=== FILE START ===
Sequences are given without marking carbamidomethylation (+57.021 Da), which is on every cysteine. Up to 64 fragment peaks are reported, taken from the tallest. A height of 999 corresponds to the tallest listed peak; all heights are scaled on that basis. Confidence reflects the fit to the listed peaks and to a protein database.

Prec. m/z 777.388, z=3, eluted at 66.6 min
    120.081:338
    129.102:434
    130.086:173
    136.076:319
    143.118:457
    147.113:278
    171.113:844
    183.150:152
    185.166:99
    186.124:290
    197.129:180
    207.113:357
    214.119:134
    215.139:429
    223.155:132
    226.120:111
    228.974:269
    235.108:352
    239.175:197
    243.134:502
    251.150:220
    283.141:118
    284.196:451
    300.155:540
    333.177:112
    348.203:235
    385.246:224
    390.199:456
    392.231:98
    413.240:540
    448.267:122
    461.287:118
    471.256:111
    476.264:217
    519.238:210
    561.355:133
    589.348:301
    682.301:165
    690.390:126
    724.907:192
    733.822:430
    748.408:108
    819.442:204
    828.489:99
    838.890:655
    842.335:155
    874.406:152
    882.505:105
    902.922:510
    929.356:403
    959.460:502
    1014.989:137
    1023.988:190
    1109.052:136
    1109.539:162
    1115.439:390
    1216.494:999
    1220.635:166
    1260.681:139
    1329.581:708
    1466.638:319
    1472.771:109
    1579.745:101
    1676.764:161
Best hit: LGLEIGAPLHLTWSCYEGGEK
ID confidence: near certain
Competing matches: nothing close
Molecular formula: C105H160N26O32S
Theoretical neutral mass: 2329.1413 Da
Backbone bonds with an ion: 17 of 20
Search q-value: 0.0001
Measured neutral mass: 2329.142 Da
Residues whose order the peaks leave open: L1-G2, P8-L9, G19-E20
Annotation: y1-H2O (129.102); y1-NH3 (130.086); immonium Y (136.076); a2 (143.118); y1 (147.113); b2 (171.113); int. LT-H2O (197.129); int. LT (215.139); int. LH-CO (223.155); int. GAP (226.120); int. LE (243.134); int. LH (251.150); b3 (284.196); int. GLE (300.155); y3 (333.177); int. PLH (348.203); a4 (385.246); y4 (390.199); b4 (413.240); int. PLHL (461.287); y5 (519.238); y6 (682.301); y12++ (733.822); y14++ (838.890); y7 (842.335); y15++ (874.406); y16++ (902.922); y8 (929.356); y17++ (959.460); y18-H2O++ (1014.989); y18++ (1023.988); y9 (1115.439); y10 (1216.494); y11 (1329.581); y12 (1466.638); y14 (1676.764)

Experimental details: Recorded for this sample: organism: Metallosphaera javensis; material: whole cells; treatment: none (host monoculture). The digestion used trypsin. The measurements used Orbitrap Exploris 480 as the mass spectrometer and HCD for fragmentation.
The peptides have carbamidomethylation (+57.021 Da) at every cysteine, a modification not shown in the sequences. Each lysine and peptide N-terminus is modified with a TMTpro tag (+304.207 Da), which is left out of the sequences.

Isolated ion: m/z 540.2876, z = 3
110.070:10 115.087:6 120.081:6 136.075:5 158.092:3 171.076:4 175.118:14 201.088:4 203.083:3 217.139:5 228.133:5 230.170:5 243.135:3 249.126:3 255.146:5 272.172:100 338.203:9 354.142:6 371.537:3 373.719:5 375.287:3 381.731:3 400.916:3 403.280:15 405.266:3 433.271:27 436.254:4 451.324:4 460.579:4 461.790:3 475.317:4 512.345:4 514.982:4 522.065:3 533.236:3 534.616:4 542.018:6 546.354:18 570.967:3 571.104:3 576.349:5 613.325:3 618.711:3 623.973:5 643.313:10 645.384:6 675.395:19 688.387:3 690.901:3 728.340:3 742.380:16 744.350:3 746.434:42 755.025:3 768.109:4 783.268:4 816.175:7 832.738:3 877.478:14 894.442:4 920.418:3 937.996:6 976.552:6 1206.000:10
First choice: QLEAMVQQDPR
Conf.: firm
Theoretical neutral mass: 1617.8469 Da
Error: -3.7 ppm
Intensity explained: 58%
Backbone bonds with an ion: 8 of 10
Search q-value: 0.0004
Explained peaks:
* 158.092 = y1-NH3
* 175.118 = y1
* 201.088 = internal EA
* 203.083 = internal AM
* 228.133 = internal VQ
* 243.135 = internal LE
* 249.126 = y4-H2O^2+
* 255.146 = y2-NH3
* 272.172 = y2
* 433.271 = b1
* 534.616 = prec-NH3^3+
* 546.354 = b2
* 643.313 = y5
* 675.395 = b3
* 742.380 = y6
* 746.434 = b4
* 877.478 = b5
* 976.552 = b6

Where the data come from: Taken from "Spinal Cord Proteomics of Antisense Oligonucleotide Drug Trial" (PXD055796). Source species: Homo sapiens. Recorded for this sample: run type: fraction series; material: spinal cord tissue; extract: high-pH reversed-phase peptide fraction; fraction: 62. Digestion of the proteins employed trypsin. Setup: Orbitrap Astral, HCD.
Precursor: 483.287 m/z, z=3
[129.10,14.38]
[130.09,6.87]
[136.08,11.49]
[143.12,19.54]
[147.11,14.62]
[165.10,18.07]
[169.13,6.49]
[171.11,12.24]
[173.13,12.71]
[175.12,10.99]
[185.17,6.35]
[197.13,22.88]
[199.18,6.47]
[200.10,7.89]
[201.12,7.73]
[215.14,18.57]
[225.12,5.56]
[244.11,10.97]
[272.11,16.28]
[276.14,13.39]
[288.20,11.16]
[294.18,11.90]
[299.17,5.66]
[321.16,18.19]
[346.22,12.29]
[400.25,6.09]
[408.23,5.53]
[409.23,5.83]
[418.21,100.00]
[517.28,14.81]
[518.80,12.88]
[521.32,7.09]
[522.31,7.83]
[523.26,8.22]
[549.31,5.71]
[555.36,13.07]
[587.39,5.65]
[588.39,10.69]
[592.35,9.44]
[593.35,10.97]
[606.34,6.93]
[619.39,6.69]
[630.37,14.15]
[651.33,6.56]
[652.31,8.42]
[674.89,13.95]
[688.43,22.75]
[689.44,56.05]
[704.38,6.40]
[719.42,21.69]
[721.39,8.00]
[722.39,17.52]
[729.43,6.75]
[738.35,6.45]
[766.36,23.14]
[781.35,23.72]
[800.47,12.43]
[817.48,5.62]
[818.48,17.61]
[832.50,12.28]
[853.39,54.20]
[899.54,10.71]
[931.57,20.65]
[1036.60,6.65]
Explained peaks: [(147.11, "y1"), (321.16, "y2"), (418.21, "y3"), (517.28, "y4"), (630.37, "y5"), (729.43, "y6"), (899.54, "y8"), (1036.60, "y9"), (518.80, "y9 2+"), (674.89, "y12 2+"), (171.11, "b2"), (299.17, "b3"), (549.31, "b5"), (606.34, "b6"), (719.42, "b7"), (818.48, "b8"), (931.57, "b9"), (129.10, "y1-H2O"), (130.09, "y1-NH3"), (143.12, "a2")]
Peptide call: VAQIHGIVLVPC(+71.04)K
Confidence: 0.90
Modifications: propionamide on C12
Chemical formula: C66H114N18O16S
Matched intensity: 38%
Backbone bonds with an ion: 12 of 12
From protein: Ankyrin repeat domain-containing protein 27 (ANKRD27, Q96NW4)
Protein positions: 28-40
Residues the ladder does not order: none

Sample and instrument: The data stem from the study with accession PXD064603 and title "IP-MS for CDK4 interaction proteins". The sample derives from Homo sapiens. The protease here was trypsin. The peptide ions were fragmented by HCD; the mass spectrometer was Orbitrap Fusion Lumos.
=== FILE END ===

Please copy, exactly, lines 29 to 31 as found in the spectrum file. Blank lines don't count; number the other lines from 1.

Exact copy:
    385.246:224
    390.199:456
    392.231:98